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OpinionColumnistsLeonard Levitt

Assistant NYPD chief in reverse, one bureau to another

NYPD Chief Kim Royster, who will be overseeing

NYPD Chief Kim Royster, who will be overseeing the new Candidate Assessment Division, speaks about the announcement Monday, Oct. 24, 2016, at the new division in Manhattan, formerly the police academy. The NYPD also announced a recruitment drive designed to appeal to candidates that fit current and future character of New York. Photo Credit: Craig Ruttle

Was it the old boys’ network at 1 Police Plaza, or a sisterly squabble, that led to last week’s transfer of NYPD Assistant Chief Kim Royster? And, does her new role indicate she is no longer a favorite of the commissioner or of City Hall?

Royster — one of fewer than 10 females chiefs in the 35,000-person department and the NYPD’s first black female assistant chief — was bounced from the Personnel Bureau, where a job was created for her. She was transferred to the backwater of the Community Affairs Bureau at Police Plaza.

Since her promotion to deputy chief by then-Commissioner Ray Kelly in 2013, Royster appeared to enjoy protected status. In 2014, Royster, not then-Commissioner Bill Bratton, was contacted by Mayor Bill de Blasio to effect the release of a minister and campaign supporter who had been arrested on two warrants, sparing him a night in jail. Then in 2015, Bratton spun what appeared to be her demotion as the commanding officer of the Public Information Office into a promotion. Deputy Insp. Fausto Pichardo was transferred out of PIO. And supporters of Pichardo, the office’s highest-ranking Hispanic officer, blamed Royster for the transfer.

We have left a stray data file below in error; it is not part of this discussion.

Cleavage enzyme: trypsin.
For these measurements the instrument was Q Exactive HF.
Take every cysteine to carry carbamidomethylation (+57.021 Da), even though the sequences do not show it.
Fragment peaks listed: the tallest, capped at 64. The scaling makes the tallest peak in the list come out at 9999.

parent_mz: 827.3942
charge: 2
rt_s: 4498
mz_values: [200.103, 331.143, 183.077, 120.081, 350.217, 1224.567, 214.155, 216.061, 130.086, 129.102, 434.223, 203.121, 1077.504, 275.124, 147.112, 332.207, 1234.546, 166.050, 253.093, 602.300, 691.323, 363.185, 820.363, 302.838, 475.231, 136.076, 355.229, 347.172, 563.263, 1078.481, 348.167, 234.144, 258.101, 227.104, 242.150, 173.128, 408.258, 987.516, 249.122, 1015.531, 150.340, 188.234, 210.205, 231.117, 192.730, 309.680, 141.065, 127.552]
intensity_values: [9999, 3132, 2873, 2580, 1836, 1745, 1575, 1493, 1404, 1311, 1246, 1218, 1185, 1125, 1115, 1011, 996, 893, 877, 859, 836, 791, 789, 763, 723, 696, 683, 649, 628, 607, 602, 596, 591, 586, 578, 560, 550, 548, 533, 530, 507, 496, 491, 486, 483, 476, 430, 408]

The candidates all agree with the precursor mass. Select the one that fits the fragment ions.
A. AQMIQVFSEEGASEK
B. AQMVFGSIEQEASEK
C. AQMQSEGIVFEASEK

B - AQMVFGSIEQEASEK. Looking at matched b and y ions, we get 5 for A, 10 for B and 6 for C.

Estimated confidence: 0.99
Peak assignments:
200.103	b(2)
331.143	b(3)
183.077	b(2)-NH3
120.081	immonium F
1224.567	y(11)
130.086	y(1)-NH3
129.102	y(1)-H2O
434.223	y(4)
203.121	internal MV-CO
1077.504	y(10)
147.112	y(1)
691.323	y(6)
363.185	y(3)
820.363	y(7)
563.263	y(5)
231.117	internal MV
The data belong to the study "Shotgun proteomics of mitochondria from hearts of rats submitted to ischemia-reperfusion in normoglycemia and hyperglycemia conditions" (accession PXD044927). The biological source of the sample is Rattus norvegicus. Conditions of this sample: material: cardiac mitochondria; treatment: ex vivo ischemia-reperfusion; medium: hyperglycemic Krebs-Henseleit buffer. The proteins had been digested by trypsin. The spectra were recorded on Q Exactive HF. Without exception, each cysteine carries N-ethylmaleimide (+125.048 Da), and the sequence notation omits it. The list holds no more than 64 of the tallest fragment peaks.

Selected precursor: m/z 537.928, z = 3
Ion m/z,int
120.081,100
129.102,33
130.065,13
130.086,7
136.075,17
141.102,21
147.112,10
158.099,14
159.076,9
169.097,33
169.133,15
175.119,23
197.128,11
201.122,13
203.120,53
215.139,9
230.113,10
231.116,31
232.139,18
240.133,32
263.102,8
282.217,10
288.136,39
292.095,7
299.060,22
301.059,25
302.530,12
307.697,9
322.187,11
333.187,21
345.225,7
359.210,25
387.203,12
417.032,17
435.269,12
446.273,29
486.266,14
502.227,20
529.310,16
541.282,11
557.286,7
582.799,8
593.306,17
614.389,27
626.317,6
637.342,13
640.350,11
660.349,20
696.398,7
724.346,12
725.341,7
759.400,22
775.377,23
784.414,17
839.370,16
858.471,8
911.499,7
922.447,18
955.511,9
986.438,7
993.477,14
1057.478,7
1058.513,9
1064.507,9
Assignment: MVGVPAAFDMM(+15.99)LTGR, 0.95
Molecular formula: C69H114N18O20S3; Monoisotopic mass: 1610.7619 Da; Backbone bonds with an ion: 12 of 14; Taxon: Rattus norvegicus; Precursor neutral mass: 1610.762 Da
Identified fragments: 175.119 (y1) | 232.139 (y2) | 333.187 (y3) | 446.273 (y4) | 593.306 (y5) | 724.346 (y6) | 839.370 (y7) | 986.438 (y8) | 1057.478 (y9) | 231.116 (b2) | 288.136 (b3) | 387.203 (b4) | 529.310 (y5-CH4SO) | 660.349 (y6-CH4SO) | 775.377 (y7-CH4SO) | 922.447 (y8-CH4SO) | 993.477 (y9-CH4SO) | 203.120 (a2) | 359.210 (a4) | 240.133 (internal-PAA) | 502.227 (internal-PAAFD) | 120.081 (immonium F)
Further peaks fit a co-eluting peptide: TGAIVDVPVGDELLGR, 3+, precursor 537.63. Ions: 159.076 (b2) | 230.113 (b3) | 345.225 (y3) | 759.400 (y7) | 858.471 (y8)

At the Personnel Bureau, she reported to Deputy Commissioner Michael Julian, and she was to coordinate one of the NYPD’s pressing needs: attracting black recruits. A month later, Bratton promoted Royster to assistant chief.

Now, Royster is out of the Personnel Bureau. The knock on her from the big boys at Police Plaza — the knock many of them place on female chiefs — is that she lacks operational experience, that is, experience on the street.

Department sources say she also feuded with her new boss, Chief Diana Pizzuti, who took over the bureau after Julian retired. The sources, who spoke on condition of anonymity to talk openly about last week’s transfer, say Pizzuti was not impressed with Royster’s recruiting efforts.

If Royster was favored by Kelly and Bratton, Pizzuti appears to be favored by Commissioner James O’Neill. He promoted her, rather than Royster, to head the bureau. Royster will now report to Joanne Jaffe, the chief at community affairs. Neither Jaffe nor Pizzuti returned calls.

Asked about her new position, Royster said, “I am a professional soldier. I serve the police department and the community.”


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